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Even though the results of the two-day Bank of Japan meeting will not be seen until tomorrow, the yen has been weakening ahead of the event, down early a further 1% vs. the USD overnight.

Now above the 85.00, the yen is the weakest vs. the dollar for over six months now.   There’s speculation that the Bank may offer further support to the banking industry to encourage lending in the wake of last month’s events, in part to avoid companies with cash-flow issues going under.

As other central banks look poised to tighten policy (such as the ECB), then there are strong headwinds for the yen at present.


Guest post by FXPro


US Fed to continue QE2, even if government stops. The minutes of last month’s FOMC meeting show the board fairly split on the outlook for policy.   A few were “uncertain” about the benefits QE, but acknowledged that making changes to the program “were not appropriate at this time”. The recent statements from committee members have reflected the difference of opinions that are currently prevailing, so the minutes were not that much of a surprise to markets.   Meanwhile, whilst QE2 may continue, the US government may not, with the threat of a shut-down owing to the inability to get agreement on the current budget remaining a real possibility.   This could happen as early as Friday if no agreement is reached, but there were some more positive signs late yesterday that the deadlock may be broken.
Too early to get the party balloons out for UK recovery. Sterling pulled away yesterday on the back of the much stronger than expected services PMI data for March, the headline jumping from 52.6 to 57.1. Still, some caution is warranted, given that an element of this increase was owing to companies benefitting from higher than normal public spending ahead of the fiscal year ending today and the further impending budget cuts in the new fiscal year.   Nevertheless, the stronger activity makes it more likely that the bounce-back in GDP in Q1 will surpass the Q4 decline, but only modestly so in our view. More concerning right now are the indications from the high street, where surveys and company results suggest that activity is very subdued right now.   Today’s results of retailer Marks and Spencer showed Q4 like for like sales (stripping out changes in floor space) down 3.9% vs. the same period last year.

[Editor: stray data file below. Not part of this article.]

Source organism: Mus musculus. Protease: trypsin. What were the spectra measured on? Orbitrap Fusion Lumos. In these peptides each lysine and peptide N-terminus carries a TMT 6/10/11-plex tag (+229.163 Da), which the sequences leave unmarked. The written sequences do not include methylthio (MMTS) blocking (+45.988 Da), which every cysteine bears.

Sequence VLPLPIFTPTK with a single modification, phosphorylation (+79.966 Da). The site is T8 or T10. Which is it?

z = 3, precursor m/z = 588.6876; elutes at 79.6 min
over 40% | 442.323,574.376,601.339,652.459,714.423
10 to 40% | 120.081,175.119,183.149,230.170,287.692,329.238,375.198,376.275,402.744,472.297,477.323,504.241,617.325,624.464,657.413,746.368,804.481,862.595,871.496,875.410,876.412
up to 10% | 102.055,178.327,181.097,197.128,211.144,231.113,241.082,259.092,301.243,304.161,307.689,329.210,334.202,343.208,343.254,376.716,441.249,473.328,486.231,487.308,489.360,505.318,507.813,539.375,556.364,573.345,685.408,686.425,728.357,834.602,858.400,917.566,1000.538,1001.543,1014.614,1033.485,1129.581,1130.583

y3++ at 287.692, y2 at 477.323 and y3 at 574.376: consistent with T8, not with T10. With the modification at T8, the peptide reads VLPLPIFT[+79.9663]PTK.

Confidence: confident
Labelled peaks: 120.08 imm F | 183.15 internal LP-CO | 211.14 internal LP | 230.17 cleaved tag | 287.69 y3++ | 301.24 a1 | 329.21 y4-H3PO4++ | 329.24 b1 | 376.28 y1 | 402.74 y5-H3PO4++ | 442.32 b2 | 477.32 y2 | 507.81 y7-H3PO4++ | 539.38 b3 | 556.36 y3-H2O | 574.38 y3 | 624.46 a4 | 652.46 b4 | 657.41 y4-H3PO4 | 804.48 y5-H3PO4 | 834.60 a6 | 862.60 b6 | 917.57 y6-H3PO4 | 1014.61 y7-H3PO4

More tightening from China.
The move higher in the 1Y lending rate in China, enacted at the end of Tuesday’s public holiday, came as a modest surprise to markets.   This takes the rate to 6.31%, from 6.06% previously.   The move has also come ahead of the inflation data for March, due later this month.   It’s the sharp rise in headline inflation (currently at 5.2%) which has been of most concern to the authorities, with wages also moving higher and threatening to undermine China’s export competitiveness.   Risk appetite was initially dented on the move, the AUD falling nearly half a cent, but the move proved to be transitory, underlining the general resilience that we are seeing, at least in the Aussie.
More funding hurdles in Portugal. Never far from the headlines these days, Portugal today has the task of selling up to EUR 2bn of short-term Treasury bills. These are normally taken up by domestic banks although the brave may be jumping in to take advantage of the yields on offer. The government is aiming to auction 6 and 12-mth bills, looking to raise up to EUR 2bn in total so, whilst the auction will be taken by the market, it’s just a question at what price.
Yen intervention amounts seeping through. We’re getting a clearer picture of how much the G7 nations threw into the ring to support weakening of the yen during last month’s coordinated intervention and not surprisingly, the answer is not a lot.   Canada sold USD 124m according to the Bank of Canada, whilst the Bank of England revealed USD 150m was spent.   This compares to the USD 8.4bn spent by Japan. Of course, it’s no surprise to see such a contrast. The home nation will always have far more currency to sell than is available to overseas central banks, which hold a variety of reserves assets, the majority of which will be dollars. So, whilst some may see it as a sign of a lack of intent on the part of other central banks, that’s not the full story.

Looking Ahead

Wednesday: UK: Halifax House Prices, March (previous -0.9% MoM); BRC Shop Price Index, March (previous 2.7%); Industrial Production, February (expect 0.4% MoM, previous 0.5%); EC: Eurozone GDP, Q4 f (previous 0.3% QoQ and 2.0% YoY); GER: Factory Orders, February (previous 2.9% MoM).

Thursday: GER: Industrial Production, February (previous 1.8%); UK: MPC Meeting (expect no change, base rate now 0.5%); US: Initial Jobless Claims, Bloomberg Consumer Comfort, Consumer Credit, February (expect $4.8bn, previous $5.01bn).

Friday: JPN: Trade Balance, February (expect JPY744bn, previous -JPY394.5bn); GER: Trade Balance, February (previous €10.1bn); FR: BOF Business Sentiment, March (previous 110); UK: PPI Output Prices, March (previous 0.5% MoM and 5.3% YoY); CAN: Net Change in Employment, March (previous 15.1K).

Source: Bloomberg